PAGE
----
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    Our district has adopted Corrective Reading, which calls for THE USE OF A CLICKER to cue student responses. Like the kind of thing you use to train a dog. And the teachers stuck with this (some of them in high school classes) are absolutely not to deviate from the script.
     
  19. Aliceacc

    Aliceacc Multitudinous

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    I did NOT get a Master's Degree and spend 24 years teaching so a writer could tell me the words to use to teach math!

    I've written one or two of those scripts-- for a course I've never taught! (elementary math.)

    It frightens me that our profession has gotten to the point where this is seen as the answer. Too many teachers-- far, far too many teachers-- don't know their material well enough to teach it. Since they don't have the right words, writerss are called in to supply the words.

    There's a reason this stuff is catching on, and it doesn't reflect well upon our profession at all.
     
  20. ku_alum

    ku_alum Aficionado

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    I think you hit on something here, Alice.

    But, I also think scripting is popular to help ensure everyone is teaching the same thing so all kids score well on that damned test.

    May be less a product of teacher quality and more a product of the demands of high-stakes testing.
     
  21. smalltowngal

    smalltowngal Multitudinous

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    Alice, ku, I think you are both right. Everything boils down to that stupid test that we stress too much on and the kids know this!

    the good thing about the district I teach in is that teachers plan together so they are all teaching the same thing, but it's not scripted.
     
  22. Aliceacc

    Aliceacc Multitudinous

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    But doesn't that lead us back to the same place?

    SOMETHING is very wrong in way too many classrooms. That high-stakes testing didn't come from a void. It came because too many kids were graduating with a degree that meant nothing, because its holder was functionally illiterate and unable to do more than basic math.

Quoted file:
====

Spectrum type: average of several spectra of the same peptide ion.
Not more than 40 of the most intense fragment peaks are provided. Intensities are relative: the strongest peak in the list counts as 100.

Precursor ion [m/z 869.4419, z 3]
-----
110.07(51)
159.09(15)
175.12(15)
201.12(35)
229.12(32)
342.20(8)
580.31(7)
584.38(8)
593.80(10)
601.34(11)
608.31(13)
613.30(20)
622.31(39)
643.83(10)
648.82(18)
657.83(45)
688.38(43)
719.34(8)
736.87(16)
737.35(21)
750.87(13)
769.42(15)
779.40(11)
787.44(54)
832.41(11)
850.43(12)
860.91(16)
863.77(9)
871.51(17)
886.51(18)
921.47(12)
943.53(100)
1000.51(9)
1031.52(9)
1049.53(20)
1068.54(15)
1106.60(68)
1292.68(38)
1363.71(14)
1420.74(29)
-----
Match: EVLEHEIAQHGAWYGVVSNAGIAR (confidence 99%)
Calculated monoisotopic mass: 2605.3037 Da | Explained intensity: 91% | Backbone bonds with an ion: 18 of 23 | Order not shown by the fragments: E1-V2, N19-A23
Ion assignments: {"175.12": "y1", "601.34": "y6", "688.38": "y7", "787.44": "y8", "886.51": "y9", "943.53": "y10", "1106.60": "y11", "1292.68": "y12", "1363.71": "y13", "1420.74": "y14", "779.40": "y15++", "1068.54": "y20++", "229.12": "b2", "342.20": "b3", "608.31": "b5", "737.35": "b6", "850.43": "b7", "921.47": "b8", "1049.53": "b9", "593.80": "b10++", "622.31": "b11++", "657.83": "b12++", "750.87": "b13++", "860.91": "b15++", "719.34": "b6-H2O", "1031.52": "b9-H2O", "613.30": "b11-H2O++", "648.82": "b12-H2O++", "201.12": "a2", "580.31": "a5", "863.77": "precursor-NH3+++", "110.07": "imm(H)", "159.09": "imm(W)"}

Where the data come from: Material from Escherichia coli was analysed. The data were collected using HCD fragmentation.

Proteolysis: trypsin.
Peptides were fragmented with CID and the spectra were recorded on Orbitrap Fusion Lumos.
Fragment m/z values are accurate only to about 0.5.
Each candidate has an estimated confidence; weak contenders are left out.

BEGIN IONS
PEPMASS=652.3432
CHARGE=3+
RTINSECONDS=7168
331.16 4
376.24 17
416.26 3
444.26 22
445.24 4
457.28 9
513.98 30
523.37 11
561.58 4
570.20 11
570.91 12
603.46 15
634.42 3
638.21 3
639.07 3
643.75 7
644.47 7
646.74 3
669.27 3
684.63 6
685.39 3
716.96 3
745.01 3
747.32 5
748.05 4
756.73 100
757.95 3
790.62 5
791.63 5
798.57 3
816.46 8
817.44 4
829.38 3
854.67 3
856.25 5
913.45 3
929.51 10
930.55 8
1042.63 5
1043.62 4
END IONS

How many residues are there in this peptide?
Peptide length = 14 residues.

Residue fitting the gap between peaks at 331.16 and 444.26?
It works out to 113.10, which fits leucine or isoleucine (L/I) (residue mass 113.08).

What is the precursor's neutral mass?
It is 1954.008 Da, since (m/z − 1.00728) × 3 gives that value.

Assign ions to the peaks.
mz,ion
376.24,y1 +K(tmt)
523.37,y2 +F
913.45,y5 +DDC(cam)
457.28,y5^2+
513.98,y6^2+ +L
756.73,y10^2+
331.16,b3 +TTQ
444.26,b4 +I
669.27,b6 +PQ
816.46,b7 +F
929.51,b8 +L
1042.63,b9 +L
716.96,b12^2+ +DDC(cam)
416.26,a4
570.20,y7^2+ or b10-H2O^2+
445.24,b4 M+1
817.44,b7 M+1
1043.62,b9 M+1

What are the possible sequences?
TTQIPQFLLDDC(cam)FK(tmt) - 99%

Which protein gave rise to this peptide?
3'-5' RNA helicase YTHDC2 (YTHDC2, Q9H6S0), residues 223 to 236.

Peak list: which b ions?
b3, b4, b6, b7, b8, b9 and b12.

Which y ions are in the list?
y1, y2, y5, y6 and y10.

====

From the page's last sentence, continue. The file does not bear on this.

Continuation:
I don't think we can blame high stakes testing here, I think we need to look at why it was implemented in the first place. And that leads us right back to the teacher in the classroom.
     
  23. jday129

    jday129 Comrade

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    As a elementary person I have some curriculum that is scripted and some that isn't. The purpose of scripted curriculum is to create a common language of learning. I don't follow the script all the time and I am not expected to. Other parts of the curriculum are completely up to me to create/develop based on standards.
     
  24. KateL

    KateL Habitué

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    I think that it's more complicated than something being wrong in a lot of classrooms. I think a lot of it has to do with school culture. Somewhere along the line (or maybe it's always been this way), some students stopped trying. If the school culture isn't one that kicks them in the pants, they graduate without really learning anything. Because really, what school is going to hold back half the class, even at the elementary level? So we get students coming into the high schools without the basics, and with really bad habits when it comes to learning and studying. At some schools, even if you replaced all of the teachers with the best teachers in the area, the students wouldn't improve much unless the school culture changes and the students are motivated to try. One teacher can only do so much - I don't think it's fair to pin this all on the teachers. These scripted curriculums are just misguided attempts to change the school culture.
     
  25. Brendan

    Brendan Fanatic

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    I handed her a copy of the syllabus and said talk to me or your mentor if you have any problems. Then she asked for a copy of the teacher's resource manual. Our Western Civ. books is so old we don't even have one as we don't really use the text. I really hope she works out, but we use most of our own materials.
     
  26. SuperFudge

    SuperFudge Rookie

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    We use Story town and I do the same thing you do. I use their ideas, but I do not follow a "script." I teach their "ideas" in a way that meets the needs of my learners.
     
  27. Kat53

    Kat53 Devotee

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    Scripted lessons have teacher dialogue (usually in bold) where it has exactly what you could say. Most curriculum companies script out the dialogue as a guide, but it's not intended for the teacher to read it word for word. Schools, on the other hand, have their own views about teachers reading scripts. Some scripted programs are Reading Mastery, SFA, Saxon Math,etc. Technically, basals like Open Court and Storytown are not scripted programs, as they do not have an actual script, but lessons are plotted out day by day.


     
  28. pete2770

    pete2770 Comrade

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    Scripted lessons are probably something that should be kept under wraps.

    Can you imagine that discussion on a debate fighting for something?

    "Oh come on, you just read a script, anyone can do that!"

    And how do you come back?

    I had no idea they existed until I read this thread. That's a scary thought indeed - and following those, in my mind, really undermines the profession.
     
  29. Maryhf

    Maryhf Connoisseur